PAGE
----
Once settled in their new hometown, it was a natural next step for the two men to explore a new business idea – an Internet Protocol that uses integrated media to develop screen writing technologies. Both Jason and Weston have been working with the Santa Clarita Business Incubator to make their idea a reality.

Getting acclimated to a new town and working on a new business partnership are just a few of the activities that are keeping Jason busy these days. “I love the Western history in the Santa Clarita Valley,” says Jason, “it prompted me to write the script ‘Time Dancer,” which is about a time traveling cowboy in the 1850s. His ranch is located in Placerita Canyon. The script gives me a meaningful way to contribute to this valley’s history and keep the history of the Western alive. It’s also a way to connect with the community.”

Part of that connection involves the Santa Clarita Rotary Club, an organization he joined earlier this year. He has been lending his talents to the club’s fundraising and service projects. Most recently, Jason served as master of ceremonies for Rotary’s Peoples Choice Car Show, which was held in June to raise funds for three organizations dedicated to helping the homeless: Family Promise, Bridge to Home and The Village Family Services.

“My family and I love this community,” concludes Jason, “and by contributing the skills I have learned over my career in the entertainment industry, I hope to play a new part — a part in Santa Clarita’s dynamic commitment to the quality of life for all its residents.”

Katie Hill’s Primary Opponents Look Back at her First Six Months

| News | August 1, 2019

Earlier this month, Rep. Katie Hill marked six months in office. Meanwhile, her primary opponents expressed ranges of dissatisfaction with her performance.

Hill (D-Agua Dulce) listed nine accomplishments in a press release. They range from the mundane (opening district offices, attending town halls, community forums and community events) to her leadership positions, to the various pieces of legislation she either led or voted on that had passed.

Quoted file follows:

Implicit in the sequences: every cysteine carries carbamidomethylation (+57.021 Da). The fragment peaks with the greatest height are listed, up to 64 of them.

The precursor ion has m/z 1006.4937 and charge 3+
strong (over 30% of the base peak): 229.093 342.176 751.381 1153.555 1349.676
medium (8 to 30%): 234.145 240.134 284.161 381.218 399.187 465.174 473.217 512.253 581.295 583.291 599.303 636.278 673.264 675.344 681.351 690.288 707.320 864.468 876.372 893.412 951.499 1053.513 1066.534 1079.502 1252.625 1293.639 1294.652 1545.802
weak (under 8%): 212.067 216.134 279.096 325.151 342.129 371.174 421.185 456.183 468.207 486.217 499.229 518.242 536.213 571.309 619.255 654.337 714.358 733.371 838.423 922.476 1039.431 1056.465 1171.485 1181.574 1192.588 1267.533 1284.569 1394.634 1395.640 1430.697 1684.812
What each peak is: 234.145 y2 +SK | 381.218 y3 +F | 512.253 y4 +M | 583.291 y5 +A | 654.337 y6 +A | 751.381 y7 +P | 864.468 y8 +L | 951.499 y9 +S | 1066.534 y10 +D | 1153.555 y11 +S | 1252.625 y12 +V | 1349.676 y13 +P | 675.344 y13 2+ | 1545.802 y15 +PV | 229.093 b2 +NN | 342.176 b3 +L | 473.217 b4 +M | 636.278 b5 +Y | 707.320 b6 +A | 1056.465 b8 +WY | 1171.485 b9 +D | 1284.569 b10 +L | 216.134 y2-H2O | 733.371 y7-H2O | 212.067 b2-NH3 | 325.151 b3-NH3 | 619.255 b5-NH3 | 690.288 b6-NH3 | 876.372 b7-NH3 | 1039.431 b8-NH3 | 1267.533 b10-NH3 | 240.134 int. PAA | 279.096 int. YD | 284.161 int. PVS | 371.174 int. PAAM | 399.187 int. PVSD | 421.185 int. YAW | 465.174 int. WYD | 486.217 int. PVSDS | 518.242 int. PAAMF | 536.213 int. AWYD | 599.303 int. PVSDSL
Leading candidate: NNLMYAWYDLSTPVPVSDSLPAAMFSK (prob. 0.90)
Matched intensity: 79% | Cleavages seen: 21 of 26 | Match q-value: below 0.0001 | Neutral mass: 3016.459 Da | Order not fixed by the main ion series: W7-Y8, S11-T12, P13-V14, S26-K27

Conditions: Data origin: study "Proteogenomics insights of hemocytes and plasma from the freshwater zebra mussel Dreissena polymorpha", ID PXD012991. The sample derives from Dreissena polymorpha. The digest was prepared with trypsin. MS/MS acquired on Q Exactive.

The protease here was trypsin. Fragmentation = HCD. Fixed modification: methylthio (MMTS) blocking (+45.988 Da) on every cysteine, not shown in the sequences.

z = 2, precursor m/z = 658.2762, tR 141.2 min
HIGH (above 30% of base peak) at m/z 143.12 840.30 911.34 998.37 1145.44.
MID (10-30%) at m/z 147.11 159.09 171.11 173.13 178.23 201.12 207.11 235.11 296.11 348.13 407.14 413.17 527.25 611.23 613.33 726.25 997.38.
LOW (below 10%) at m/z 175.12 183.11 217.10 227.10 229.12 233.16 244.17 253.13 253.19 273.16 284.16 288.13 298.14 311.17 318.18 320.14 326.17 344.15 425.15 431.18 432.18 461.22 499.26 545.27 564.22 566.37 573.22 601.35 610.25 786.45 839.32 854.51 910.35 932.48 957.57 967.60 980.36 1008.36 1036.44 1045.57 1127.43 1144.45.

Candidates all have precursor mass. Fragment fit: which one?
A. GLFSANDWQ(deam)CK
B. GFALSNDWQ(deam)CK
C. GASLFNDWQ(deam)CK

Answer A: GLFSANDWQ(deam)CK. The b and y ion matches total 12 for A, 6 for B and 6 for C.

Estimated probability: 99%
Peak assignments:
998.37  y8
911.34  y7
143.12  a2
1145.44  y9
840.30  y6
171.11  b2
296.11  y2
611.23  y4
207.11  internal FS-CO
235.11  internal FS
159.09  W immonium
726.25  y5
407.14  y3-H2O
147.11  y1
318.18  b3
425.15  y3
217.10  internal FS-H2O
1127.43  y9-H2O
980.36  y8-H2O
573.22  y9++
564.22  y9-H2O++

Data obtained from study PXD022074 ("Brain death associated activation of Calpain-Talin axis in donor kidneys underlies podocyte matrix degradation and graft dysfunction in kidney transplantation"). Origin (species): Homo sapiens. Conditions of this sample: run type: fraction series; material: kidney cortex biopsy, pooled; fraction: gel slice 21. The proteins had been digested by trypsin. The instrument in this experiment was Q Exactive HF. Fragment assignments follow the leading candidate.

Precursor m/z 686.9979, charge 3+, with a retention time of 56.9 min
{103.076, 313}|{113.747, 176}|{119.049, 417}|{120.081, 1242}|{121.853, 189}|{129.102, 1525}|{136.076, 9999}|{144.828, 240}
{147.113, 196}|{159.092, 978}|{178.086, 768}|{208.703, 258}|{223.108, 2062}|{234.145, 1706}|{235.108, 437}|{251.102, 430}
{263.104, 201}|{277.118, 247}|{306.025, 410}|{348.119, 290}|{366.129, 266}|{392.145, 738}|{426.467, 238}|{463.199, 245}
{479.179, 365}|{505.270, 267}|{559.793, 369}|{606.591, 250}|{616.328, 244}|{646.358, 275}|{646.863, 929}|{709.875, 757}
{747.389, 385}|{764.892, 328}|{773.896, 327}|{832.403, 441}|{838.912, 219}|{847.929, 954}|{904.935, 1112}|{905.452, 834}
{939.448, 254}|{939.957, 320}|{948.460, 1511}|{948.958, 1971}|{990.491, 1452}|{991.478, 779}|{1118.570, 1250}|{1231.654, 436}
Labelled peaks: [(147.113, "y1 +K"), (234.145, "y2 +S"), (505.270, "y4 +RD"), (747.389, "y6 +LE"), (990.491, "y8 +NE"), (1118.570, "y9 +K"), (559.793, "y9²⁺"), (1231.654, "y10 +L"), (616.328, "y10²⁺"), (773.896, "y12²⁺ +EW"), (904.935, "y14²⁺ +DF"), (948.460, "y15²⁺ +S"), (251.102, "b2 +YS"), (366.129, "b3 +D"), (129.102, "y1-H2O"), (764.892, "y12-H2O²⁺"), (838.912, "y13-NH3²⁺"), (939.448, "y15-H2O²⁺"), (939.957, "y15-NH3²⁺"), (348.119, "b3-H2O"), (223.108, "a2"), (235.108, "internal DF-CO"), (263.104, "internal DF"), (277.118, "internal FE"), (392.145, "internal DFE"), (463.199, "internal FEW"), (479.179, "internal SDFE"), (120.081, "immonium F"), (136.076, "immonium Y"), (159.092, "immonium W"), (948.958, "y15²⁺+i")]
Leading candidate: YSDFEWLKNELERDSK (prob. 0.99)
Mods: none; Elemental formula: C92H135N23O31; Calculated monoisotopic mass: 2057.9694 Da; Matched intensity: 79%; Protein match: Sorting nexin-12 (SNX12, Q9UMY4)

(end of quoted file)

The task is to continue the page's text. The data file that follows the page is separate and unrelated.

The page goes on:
She introduced five bills, one of which passed the House but remains in a Senate committee. That’s House Resolution 1064, which expands whistleblower protections to include talking to a supervisor in the employee’s direct chain of command up to, and including, the head of the employing agency, or to an employee designated to receive such disclosures.

Another bill, HR 1015, calling for a St. Francis Dam memorial to be built, became part of a public lands package that President Trump signed. It’s the only piece of Hill-sponsored legislation to become law.

Hill also wrote four amendments that passed out of committees and one amendment that passed out of the House. That was for HR 3055, which increases federal firefighting funds by $7 million that is paid for by decreasing a different fund by the same amount. The bill has yet to be assigned to a Senate committee.

“The work that we’re able to do on the local level – accomplishing our community priorities and performing constituent services – are my top priorities. Even in a divided government, we can come together and get things done for our district,” Hill said in a statement. “I’m proud to use my positions in leadership to advocate for our community at the highest possible levels and I look forward to many more years of success, together.”

The first accomplishment listed is for 204 constituent cases opened, 72 cases completed (51 successfully) and $336,773.96 in total benefits for constituents.

District Director Angela Giacchetti explained that, while every case is different, all are related to problems with federal agencies. Hill’s constituent problems mostly deal with departments related to veterans’ affairs and immigration, Giacchetti said.

Many constituents sought help securing VA-related survivor or Medicare benefits, or getting visas to travel to a foreign country to attend a family funeral, she said.

“Usually, these cases get to us when something is stuck, and our job is to unstick it,” she said. “Sometimes, all it takes is a letter from our office.”

Predictably, Hill’s Republican opponents are not impressed with her first six months. Three criticized her allegiance to Speaker Nancy Pelosi, and most found her too liberal for their tastes.